Book Show & Tell: Unwind

Unwind is caps lock AWESOME, you know maybe a bit morbid and dark, but AWESOME! This is my second time reading a Neal Shusterman piece, and I am loving his work, and as far as I can tell they’ve all been incredible concept pieces that really take into consideration the “what-ifs,” and ramifications of how a society was built whether it be around AI, immortality, or, in this case, an ideological war.

The military was fracturing, and the people had to choose between the best of two evils, you were either Pro-Life or you were Pro-Choice, the in between was nothing but a bombing ground for the ever encroaching armies. They fought with a voracity and malice the likes of which the world had never seen, a disastrous war where everyone though they were right. And it would’ve torn the world apart were it not for the Bill of Life, a compromise between the two factions that made the abortion of a child under illegal, but in return they allowed a sort of retroactive abortion.

Parents of children between the ages of 13 and 18 could choose to unwind their child. Unwinding is the process of taking a living human being and separating them, removing limbs, eyes, blood, even brain tissue, and then doling them out to the needy public like organ transplants. The concept was that the child would still be alive, but spread in a “divided state” where perhaps they could one day achieve greatness. Or at least that’s how they justify it.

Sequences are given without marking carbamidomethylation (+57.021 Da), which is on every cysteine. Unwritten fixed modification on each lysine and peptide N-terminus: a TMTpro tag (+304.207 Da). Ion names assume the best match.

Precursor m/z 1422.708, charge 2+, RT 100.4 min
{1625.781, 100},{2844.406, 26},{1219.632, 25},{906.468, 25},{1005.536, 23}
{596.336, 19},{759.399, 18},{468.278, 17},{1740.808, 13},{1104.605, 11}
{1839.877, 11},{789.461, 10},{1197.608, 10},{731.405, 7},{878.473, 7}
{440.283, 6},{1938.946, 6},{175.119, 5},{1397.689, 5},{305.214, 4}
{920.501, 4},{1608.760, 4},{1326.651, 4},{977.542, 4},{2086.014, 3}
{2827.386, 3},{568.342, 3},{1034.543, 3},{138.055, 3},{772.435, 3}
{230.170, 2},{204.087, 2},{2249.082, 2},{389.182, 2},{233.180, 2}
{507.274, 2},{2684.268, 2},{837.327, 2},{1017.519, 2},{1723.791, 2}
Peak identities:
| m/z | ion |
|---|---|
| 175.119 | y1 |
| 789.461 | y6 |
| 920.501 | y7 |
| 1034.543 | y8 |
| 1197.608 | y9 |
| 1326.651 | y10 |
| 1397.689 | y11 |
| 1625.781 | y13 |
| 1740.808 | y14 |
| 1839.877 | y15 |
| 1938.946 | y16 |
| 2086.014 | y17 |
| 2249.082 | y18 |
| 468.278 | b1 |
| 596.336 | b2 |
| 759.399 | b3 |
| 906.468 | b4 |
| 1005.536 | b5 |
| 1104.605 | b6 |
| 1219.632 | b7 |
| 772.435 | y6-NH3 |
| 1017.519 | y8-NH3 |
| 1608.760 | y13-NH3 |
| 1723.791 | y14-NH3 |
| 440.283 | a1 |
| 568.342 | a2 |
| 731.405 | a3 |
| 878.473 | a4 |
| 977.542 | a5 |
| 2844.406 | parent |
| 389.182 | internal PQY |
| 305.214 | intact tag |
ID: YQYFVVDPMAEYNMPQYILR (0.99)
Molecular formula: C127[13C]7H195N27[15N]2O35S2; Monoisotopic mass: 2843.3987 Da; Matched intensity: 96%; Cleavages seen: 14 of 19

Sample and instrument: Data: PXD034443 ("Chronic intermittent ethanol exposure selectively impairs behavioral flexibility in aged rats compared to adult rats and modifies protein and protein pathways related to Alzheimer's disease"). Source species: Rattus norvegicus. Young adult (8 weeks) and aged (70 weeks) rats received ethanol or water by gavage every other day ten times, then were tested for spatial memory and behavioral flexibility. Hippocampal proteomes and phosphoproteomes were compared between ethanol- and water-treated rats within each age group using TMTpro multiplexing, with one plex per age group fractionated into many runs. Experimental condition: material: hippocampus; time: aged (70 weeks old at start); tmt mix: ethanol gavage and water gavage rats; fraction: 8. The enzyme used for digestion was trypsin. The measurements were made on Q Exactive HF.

Shusterman’s story is the story of 3 kids set to be unwound, 16 year-old Connor running away from his home, 15 year-old Risa, a victim of circumstance who comes to joing Connor, and the unfortunate 13 year-old tithe, Lev, brainwashed his whole life to believe in the purity of being unwound only discovering the truth after being kidnapped by the two aforementioned teens. We follow their journey piece-by-piece, experiencing fast-paced action, suspense, tension, and thrills taking in every piece of world building, characterization, incredible dialogue, and just basic plot structure breathing it in as if it was the last we’d ever read. I cannot recommend this book more, 5 stars

Now disregard that last sentence because I’m gonna tell who I would actually recommend it to.

If you like:

  • Neal Shusterman’s writing style
  • Big worldbuilding projects
  • A splash of morbidity and dark humor
  • Philosophical and ideological debates
  • Dystopians or Sci-fi
  • And awesome books in general

then you’ll like this book, and if you dislike any of the points listed above then maybe don’t read it, it’s up to you. I personally really enjoyed the book, even through some of the tougher moments, and if you truly are interested on any level I would 100% recommend you to pick it up.

Adios, or something ¯\_(ツ)_/¯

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